Sunday, October 07, 2018

part of the human heart

First you'd have to understand just how WHITE it is here.  I mean, it is WHITE.  I'm not sure what percentages there are, but like 2 or 3 percent black?  Yep, I just checked.  95% white.  Now, I've lived some places that were not so white.  Where I grew up was more like 6% black.  That's still pretty white.  I've lived in a majority black population for a few years, although there was enough segregation there to mean that I lived in a pretty racially even population.

So anyway.  The anti-Christ is President (that or Hitler, someone really really bad) and it's been two years of trying to do something to ameliorate that horrid situation, and two years of blame and mud thrown around a little indiscriminately.  And mid-terms are now a month away.  The pace is incredible now, unrelenting.  But you don't really dare to hope, just to ameliorate.  Ameliorate.  Meanwhile there are people who don't really think anything is much wrong, and people who are fine with the Christofascist American Taliban (CAT).  You believe there are enough of us if we just vote.  It has been two years of introverts feeling like the fate of democracy rests on our shoulders, introvert-ness be damned.  Meetings, protests, meetings, talking to people, calling.

And that last part, talking to people, strangers, indiscriminately, whew.  Knocking doors, calling, leaving messages, even talking to folks randomly in the grocery store.

One of my grocery stores is more diverse than the rest.  It is, not surprisingly, called ghetto food city, although they just rebuilt it so it is bigger and quite nice, and truly it has *the best* crew working there.

And it is here that my story really begins.  I've been in there, with this burning to make sure people are registered, and to talk about voting, and there have been black people there that I really want to talk with . . . and I'm afraid.  I'm afraid to impose.  I'm afraid to be judged.  I'm afraid to offend.  I'm afraid I'm offensive.  And I don't end up saying anything.  I know quite well they could see me as enemy, that the privilege of my whiteness comes at their expense, that I shouldn't be looking at them to save me, but lawd knows I can't count on white women to help me out.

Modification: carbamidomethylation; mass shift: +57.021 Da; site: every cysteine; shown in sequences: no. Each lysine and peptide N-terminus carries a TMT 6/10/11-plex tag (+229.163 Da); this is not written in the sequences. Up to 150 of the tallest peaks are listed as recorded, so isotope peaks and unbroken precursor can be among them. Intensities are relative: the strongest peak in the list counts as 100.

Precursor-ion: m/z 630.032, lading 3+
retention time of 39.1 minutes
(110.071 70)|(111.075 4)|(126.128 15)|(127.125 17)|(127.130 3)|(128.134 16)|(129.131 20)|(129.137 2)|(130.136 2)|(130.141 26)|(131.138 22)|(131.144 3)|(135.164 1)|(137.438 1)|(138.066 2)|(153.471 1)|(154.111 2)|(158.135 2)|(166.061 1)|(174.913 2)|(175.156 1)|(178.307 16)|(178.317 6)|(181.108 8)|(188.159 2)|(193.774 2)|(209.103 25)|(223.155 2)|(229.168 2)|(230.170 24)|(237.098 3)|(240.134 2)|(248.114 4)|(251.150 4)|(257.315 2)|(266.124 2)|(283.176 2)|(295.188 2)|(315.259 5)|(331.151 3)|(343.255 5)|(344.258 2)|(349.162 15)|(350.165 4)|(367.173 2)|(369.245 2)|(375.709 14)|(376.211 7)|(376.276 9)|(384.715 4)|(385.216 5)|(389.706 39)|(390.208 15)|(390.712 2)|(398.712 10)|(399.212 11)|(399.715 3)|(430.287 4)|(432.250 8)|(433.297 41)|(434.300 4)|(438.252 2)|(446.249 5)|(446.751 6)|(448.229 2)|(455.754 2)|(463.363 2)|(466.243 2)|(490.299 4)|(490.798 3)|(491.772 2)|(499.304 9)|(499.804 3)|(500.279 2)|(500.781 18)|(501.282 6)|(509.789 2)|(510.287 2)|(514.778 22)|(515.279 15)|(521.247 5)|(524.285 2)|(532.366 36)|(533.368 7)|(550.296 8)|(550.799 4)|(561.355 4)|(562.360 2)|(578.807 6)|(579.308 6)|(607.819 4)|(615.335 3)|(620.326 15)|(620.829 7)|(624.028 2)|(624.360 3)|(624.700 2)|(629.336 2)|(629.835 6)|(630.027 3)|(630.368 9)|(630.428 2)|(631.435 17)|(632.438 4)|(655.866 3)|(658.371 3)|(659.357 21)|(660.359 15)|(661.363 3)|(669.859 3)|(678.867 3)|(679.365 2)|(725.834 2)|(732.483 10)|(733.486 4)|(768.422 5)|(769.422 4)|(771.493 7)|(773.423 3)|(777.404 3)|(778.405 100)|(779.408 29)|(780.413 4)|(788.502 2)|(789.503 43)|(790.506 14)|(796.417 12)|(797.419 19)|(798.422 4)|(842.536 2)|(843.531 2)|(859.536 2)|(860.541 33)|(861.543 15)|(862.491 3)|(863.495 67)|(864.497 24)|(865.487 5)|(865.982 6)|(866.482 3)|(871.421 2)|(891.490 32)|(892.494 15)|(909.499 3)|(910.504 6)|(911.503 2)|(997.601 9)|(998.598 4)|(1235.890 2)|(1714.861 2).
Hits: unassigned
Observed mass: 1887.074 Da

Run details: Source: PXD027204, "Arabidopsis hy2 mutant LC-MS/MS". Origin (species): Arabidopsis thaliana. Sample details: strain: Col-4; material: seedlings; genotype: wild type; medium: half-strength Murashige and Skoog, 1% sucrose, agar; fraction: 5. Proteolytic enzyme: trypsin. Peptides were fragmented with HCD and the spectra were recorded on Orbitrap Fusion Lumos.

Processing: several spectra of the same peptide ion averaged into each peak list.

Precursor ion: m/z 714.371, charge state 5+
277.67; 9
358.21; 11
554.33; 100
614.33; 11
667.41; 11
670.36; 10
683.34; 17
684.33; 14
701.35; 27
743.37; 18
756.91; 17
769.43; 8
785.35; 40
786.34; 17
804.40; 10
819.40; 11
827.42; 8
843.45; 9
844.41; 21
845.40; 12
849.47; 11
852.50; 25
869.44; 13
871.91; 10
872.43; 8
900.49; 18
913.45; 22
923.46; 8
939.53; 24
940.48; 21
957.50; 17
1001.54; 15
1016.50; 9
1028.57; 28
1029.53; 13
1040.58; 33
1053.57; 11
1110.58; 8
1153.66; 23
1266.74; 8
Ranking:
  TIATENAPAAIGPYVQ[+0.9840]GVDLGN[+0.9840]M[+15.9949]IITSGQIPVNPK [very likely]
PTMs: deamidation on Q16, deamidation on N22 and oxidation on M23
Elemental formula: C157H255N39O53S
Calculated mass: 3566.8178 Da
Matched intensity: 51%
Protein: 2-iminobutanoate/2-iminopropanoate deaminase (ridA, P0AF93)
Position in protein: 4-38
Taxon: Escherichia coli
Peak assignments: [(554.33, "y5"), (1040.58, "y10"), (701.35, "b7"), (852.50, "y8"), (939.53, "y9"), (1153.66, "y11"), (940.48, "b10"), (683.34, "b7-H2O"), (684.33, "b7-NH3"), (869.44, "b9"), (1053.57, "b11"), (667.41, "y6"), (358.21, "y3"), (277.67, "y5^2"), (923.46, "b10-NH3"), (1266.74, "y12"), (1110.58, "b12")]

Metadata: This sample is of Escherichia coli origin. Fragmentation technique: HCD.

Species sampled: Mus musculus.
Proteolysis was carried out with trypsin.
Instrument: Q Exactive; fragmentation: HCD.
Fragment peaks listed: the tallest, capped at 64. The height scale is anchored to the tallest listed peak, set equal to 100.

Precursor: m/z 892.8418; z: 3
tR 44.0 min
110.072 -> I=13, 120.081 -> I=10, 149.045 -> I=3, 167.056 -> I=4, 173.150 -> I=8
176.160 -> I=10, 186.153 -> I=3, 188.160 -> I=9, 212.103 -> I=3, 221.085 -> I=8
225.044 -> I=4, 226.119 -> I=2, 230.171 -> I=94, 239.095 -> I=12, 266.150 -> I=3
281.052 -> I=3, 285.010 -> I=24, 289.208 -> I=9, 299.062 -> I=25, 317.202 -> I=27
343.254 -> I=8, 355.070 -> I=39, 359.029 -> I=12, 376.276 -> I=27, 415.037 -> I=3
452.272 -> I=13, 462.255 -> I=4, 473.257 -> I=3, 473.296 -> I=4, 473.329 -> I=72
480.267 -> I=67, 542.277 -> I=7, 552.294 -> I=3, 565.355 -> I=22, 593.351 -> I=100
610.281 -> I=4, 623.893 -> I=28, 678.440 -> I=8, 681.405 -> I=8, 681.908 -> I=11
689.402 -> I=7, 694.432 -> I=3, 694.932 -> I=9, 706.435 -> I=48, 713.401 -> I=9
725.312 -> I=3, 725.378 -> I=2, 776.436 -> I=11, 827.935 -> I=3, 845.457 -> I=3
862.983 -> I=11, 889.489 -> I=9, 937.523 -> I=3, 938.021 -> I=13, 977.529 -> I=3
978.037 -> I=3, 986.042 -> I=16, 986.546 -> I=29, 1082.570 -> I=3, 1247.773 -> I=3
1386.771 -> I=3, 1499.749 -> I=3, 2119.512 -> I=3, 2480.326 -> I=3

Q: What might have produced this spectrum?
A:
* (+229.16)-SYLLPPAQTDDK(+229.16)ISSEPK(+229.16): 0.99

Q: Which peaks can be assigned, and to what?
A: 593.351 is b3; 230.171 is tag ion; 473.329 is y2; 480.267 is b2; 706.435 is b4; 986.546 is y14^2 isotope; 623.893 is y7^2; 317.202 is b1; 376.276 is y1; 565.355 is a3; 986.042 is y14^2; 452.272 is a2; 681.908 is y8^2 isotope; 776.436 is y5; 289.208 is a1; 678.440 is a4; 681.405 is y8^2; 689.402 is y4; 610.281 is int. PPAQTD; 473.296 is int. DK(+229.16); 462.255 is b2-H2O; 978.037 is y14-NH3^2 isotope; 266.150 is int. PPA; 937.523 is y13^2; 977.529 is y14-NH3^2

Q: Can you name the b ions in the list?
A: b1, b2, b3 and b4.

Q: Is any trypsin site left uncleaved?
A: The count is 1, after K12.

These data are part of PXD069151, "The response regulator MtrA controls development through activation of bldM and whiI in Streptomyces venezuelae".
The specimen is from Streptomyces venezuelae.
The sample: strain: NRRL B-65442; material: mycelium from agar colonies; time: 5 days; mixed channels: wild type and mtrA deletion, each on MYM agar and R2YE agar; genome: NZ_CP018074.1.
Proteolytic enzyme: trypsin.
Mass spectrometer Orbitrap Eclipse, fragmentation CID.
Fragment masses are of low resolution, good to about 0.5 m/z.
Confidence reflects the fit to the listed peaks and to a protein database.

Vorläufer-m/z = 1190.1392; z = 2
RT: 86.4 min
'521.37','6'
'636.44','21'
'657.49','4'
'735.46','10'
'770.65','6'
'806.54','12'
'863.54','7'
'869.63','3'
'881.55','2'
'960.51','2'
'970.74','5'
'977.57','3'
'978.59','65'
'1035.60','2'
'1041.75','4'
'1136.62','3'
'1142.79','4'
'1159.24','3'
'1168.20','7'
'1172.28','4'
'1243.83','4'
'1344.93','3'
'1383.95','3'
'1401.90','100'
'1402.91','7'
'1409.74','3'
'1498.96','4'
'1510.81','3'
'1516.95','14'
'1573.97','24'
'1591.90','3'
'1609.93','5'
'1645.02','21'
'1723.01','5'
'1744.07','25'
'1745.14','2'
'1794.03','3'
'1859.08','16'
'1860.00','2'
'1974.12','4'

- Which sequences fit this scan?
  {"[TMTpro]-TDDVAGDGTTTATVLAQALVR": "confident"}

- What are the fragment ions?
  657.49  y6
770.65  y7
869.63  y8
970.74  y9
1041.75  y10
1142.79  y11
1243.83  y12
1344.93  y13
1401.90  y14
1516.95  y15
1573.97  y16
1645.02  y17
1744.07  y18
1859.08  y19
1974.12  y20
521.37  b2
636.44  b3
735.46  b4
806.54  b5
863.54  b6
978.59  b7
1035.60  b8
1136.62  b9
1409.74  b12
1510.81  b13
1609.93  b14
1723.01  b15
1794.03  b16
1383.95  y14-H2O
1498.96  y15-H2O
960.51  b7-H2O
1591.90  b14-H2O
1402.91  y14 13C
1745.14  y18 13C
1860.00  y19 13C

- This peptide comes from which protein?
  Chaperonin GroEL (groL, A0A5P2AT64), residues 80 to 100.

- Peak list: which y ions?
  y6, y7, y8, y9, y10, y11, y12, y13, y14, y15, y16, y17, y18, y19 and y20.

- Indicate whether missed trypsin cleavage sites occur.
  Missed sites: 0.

And then Kavanaugh gets confirmed.  And then, Bredesen, who was not my first choice to run but who the scion Democrats SWORE was a great candidate because he could bring in the MONEY, and so hey, he's within the margin of error and so I go out and canvas for him, and then he says that if he'd been in the Senate, he would have voted FOR the hysterical maniacal assaulter partisan perjurer missing documentation not actually investigated judge.  And you just want to give up.  Politicians who will pander to anything for a vote and who stand for little or nothing ARE the problem, and are what elected tRump.  That and that most Christians have never met Jesus and instead worship money or "the market" and thus tRump.  It's a gut punch.  It's a low blow.